I loved Anthony Vaccarello‘s spring-summer 2021 collection for Saint Laurent. It was an exercise in ultimate chic, an escape from lockdown dressing as we know it. And the guest-less fashion show itself was a visual feast. The hypnotic film by longtime creative accomplice Nathalie Canguilhem of models walking in a snaking single file across striated sandbanks in… well, who knows where, exactly? On a call with Vaccarello a few days ago, he wasn’t letting on. It’s worth noting that the panoramic vista as far as the eye can see performed a similar trick here as it did in February: an uninterrupted backdrop the better to showcase his new streamlined silhouette. The line-up was surprisingly soft, hard edges rounded off, save for the punk-ish haircuts of the models. There’s a general air of relaxing, sometimes even playfulness – but nothing too loose. The months of life in and out of lockdown with the attendant desire for clothes with ease and softness didn’t leave Vaccarello untouched. “With everything that was going on in the world, I wanted something softer, warmer,” he said during that phone call from Paris. “I’ve never really done ‘comfortable’ before.” He found his answer to how to approach it by delving into the YSL archives, alighting in his usual resolutely left-field and non-historicist way on the fluid, pliable jersey dressing that Saint Laurent did in 1968. But the ultimate, refined loungewear was my my favourite here: sheer kaftan gowns and flou dresses, all of them denuded of any details, save for the accessories that accompany them: a hothouse bloom tied close to the throat via a leather thong, razor-sharp slingback heels and reissued versions of Claude Lalanne’s jewellery. Vaccarello’s success here is in answering the more intimate mood of the moment; being able to connect a house whose foundations rest on a particular brand of high-octane cool glamour – a very external expression of self – with our current deep inner need for ease and solace. Even his nods to the ’60s -they also include some very Valley of the Dolls florals and marabou negligee dressing, glorious exercises in kitsch, but just enough; and those geometric updates of the classic Vidal Sassoon five-point cut – aren’t nostalgic rehashes. Instead, it’s a wish to connect that decade’s optimism with his own sense of positivity; a sense that one can start looking again to the future. And who can blame him? By the time this collection is available to buy, Vaccarello will be celebrating the milestone of his fifth anniversary at the house. “I’m not the guy I was when I first came here,” he said. “I am more sure of myself.” So too it seems is the woman he has in his mind’s eye. “She was maybe more seductive when she started,” he said, “but now she has grown up. She has much less to prove.” It’s getting better and better!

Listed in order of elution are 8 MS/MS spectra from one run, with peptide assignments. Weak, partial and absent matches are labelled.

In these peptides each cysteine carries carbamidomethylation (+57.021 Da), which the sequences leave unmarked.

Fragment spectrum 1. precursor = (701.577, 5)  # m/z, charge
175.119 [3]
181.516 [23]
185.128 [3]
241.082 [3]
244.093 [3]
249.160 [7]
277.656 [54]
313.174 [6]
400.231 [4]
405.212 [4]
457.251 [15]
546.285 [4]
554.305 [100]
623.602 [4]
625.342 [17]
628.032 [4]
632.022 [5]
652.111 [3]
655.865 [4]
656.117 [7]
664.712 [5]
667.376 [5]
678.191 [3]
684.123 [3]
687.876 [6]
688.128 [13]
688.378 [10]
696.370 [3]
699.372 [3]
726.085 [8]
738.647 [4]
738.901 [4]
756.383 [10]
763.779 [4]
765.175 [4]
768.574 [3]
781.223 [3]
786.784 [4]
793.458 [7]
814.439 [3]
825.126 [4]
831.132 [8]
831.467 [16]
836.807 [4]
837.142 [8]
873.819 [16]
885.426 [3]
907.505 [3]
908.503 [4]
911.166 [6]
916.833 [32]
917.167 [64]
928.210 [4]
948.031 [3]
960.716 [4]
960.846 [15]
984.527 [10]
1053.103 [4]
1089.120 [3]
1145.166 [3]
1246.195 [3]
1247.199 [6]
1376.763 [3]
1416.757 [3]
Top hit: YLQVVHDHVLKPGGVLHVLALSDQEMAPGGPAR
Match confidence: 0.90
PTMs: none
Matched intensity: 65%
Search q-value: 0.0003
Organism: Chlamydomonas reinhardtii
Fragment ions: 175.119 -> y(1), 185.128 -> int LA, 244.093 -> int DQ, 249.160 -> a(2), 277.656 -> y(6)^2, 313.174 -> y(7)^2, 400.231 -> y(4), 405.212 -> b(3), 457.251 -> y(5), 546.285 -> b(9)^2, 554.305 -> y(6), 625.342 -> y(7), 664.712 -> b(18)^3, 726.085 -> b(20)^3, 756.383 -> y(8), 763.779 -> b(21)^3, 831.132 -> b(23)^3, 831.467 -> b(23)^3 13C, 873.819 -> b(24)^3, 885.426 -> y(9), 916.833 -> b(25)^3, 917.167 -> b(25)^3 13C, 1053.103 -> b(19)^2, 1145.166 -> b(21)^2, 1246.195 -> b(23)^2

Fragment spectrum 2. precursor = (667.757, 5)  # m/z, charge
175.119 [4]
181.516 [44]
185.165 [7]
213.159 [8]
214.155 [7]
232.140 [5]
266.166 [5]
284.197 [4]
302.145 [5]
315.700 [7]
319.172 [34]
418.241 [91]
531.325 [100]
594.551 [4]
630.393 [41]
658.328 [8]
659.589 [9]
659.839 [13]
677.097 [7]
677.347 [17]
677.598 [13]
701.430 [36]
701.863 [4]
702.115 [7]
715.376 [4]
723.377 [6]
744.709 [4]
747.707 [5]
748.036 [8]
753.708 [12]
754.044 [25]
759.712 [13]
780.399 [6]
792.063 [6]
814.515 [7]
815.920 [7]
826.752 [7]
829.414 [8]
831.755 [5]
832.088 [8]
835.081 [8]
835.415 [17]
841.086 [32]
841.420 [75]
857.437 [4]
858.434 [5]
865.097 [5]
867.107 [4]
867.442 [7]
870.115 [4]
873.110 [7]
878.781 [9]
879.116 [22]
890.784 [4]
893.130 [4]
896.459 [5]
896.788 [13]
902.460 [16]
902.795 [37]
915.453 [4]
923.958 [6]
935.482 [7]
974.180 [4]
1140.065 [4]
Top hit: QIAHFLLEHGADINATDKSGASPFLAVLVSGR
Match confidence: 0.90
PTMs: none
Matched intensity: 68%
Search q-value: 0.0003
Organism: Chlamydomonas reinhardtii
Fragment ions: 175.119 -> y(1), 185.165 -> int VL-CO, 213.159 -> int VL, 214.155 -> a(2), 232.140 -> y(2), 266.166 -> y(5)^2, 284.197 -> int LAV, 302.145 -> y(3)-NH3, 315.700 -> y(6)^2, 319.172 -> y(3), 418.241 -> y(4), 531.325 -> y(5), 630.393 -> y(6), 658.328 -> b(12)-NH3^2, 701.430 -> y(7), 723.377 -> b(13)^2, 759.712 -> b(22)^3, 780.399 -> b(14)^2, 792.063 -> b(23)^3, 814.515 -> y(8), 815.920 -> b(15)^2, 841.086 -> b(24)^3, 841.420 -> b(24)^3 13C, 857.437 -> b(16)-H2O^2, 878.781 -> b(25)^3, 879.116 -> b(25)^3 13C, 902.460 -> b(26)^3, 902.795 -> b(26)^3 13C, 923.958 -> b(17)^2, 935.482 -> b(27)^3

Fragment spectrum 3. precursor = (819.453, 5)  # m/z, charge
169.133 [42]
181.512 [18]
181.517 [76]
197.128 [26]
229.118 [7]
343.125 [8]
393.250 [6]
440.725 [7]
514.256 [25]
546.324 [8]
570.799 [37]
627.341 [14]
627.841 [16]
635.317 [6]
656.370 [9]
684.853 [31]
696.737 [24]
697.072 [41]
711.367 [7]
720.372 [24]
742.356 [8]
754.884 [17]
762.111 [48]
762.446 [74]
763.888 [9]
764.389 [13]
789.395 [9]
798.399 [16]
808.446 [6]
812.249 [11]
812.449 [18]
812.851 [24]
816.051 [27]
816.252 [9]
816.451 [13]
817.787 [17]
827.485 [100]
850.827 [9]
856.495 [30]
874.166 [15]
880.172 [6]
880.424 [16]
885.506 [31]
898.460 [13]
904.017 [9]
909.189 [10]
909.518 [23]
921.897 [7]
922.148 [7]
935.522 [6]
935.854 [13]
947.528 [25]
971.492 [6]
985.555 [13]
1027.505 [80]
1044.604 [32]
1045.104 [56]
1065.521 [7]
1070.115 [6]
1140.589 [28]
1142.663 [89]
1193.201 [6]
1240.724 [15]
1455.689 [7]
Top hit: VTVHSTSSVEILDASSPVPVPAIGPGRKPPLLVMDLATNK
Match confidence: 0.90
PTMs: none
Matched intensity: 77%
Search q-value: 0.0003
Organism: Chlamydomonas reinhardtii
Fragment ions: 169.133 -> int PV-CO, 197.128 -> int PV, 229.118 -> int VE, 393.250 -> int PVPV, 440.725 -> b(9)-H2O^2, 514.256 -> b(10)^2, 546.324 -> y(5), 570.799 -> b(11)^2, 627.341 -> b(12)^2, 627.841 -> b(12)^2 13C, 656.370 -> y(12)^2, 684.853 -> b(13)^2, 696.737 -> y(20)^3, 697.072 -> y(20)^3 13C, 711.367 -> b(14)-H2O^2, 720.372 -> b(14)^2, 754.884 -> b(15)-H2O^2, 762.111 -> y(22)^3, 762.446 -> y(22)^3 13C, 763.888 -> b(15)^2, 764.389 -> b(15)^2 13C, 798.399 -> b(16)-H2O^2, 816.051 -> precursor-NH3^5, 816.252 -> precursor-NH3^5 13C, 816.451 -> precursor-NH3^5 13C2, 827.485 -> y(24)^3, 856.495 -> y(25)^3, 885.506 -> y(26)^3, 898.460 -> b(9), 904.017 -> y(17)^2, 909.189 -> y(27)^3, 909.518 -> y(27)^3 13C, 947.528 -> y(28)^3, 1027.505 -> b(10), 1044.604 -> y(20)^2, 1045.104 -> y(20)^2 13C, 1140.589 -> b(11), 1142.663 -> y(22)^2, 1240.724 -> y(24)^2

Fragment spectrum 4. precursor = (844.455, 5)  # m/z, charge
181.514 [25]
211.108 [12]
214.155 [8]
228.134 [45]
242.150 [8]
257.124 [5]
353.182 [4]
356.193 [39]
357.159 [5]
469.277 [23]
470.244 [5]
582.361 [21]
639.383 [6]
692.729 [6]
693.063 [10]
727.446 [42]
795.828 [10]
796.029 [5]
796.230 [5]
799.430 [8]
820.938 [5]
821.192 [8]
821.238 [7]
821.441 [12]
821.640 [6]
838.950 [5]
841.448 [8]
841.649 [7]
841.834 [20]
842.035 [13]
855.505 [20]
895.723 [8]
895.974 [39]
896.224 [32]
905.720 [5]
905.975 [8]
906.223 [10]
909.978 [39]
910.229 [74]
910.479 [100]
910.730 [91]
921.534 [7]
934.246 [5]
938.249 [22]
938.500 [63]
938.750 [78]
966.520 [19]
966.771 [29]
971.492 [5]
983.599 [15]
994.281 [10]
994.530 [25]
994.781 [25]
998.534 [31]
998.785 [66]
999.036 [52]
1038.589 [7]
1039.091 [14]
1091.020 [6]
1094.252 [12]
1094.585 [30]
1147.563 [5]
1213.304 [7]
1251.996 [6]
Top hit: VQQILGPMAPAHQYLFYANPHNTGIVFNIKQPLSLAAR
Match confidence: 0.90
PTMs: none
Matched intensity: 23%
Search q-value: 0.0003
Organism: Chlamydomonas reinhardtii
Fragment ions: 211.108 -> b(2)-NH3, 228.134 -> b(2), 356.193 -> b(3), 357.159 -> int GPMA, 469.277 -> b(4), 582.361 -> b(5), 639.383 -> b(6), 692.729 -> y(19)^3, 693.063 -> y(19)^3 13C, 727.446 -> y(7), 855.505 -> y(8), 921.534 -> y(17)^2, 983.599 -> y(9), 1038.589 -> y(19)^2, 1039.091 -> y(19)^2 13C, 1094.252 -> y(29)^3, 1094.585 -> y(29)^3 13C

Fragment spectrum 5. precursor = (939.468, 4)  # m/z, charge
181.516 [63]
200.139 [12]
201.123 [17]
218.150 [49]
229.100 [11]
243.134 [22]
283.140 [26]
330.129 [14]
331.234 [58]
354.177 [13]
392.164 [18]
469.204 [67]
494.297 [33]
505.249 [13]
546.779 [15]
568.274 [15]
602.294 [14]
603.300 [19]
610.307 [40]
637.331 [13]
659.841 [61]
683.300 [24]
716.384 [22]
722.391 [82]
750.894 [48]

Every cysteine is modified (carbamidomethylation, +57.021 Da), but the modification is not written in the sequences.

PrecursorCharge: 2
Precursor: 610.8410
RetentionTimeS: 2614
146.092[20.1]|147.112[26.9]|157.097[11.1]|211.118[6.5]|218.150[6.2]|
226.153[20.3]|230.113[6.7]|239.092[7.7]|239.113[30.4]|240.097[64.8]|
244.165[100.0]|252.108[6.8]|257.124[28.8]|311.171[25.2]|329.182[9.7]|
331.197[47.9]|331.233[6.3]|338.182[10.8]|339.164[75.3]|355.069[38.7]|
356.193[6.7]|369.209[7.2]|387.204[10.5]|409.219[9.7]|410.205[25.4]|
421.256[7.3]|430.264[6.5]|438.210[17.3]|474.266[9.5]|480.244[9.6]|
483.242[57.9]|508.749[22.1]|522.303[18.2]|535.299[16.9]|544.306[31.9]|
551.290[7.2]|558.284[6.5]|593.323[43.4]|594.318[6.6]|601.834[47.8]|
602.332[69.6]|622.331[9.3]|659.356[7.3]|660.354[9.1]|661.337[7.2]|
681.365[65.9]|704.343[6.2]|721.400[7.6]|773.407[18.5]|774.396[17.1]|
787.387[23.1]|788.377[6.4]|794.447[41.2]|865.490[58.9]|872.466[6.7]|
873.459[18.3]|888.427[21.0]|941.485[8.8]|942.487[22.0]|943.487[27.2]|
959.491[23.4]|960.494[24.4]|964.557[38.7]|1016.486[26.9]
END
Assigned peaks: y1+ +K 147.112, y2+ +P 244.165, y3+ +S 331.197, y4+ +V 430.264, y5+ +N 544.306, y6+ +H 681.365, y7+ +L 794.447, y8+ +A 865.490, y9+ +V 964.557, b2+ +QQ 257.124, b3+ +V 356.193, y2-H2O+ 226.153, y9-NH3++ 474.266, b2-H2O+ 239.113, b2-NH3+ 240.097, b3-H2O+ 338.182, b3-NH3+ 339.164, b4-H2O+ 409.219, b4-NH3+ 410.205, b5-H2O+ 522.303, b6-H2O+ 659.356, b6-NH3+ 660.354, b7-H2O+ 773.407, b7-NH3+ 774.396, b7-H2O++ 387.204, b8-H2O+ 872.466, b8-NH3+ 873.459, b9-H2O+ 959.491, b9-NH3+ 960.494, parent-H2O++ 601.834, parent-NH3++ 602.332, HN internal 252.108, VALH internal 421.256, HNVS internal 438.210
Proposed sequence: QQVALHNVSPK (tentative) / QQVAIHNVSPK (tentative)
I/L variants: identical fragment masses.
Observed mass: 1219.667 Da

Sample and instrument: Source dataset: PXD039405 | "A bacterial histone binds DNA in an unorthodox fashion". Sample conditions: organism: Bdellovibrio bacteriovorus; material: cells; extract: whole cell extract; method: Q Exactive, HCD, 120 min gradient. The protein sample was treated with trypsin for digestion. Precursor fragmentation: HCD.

While Saint Laurent‘s pre-fall 2020 is released just now – the moment when the clothes hit the stores – it has the clues of the main, runway collection which we’ve seen back in March. It was Anthony Vaccarello‘s big success with colour, something so distinct and signature for Yves. “I started really enjoying those mixes of colors with the pre-fall” Vaccarello said. “It gave me the idea and desire to continue it for winter. I always thought that [color] was not my thing… but with time I have to say I just love mixing those improbable colors together, like in a painting.” With autumn there isn’t the same maitresse vibe of winter, but instead a softer, warmer approach, using color -mainly warm rust, ochre, a deep leafy green – in a judicious way so that it exalts and amplifies the kind of pieces Vaccarello sees as his perfect super-chic, super-Parisian wardrobe. That could mean a red velvet jacket over a white open-neck blouse and with beaten-up jeans. Or it could mean a kingfisher silk blouse gleaming from beneath an ocelot-like furry bomber and leather ski pants, the shade of blue set off beautifully by a hippieish gold metal belt. The other narrative threaded throughout this season at Saint Laurent are the 1970s. Here the decade is given a different cultural context by Vaccarello. He’s not looking so much at the likes of Betty Catroux or Loulou de la Falaise, but instead Jane Fonda. “[She] is always relevant, for everything she did in the ’70s and also for what she is still doing,” he said. “She is committed and active and never afraid to stand for her beliefs.” Incidentally, the year that her feminist-empowering thriller Klute came out – 1971 – was the very same year that Yves himself sent out his controversial ’40s-by-way-of-the-’70s collection. There are shades of both in this Saint Laurent autumn: the button-through skirt in leather or patchworked denim; the fluffy chubby; the squared-off shoulder line of a double-breasted jacket. I must admit that Vaccarello’s way of doing things at Saint Laurent gets better and better with time.
A few days ago I asked you on my Instagram stories to pick one of your favourite collections ever and I would make a collage with it. Here’s @elif.karadut’s choice: Anthony Vaccarello‘s autumn-winter 2017 collection for Saint Laurent! All dressed up, but nowhere to go… for now.
More of your choices are coming in the following days! If you missed the game, you can still write me your favourite collection and I will do the work. Got plenty of time. Culture isn’t cancelled, fashion isn’t cancelled!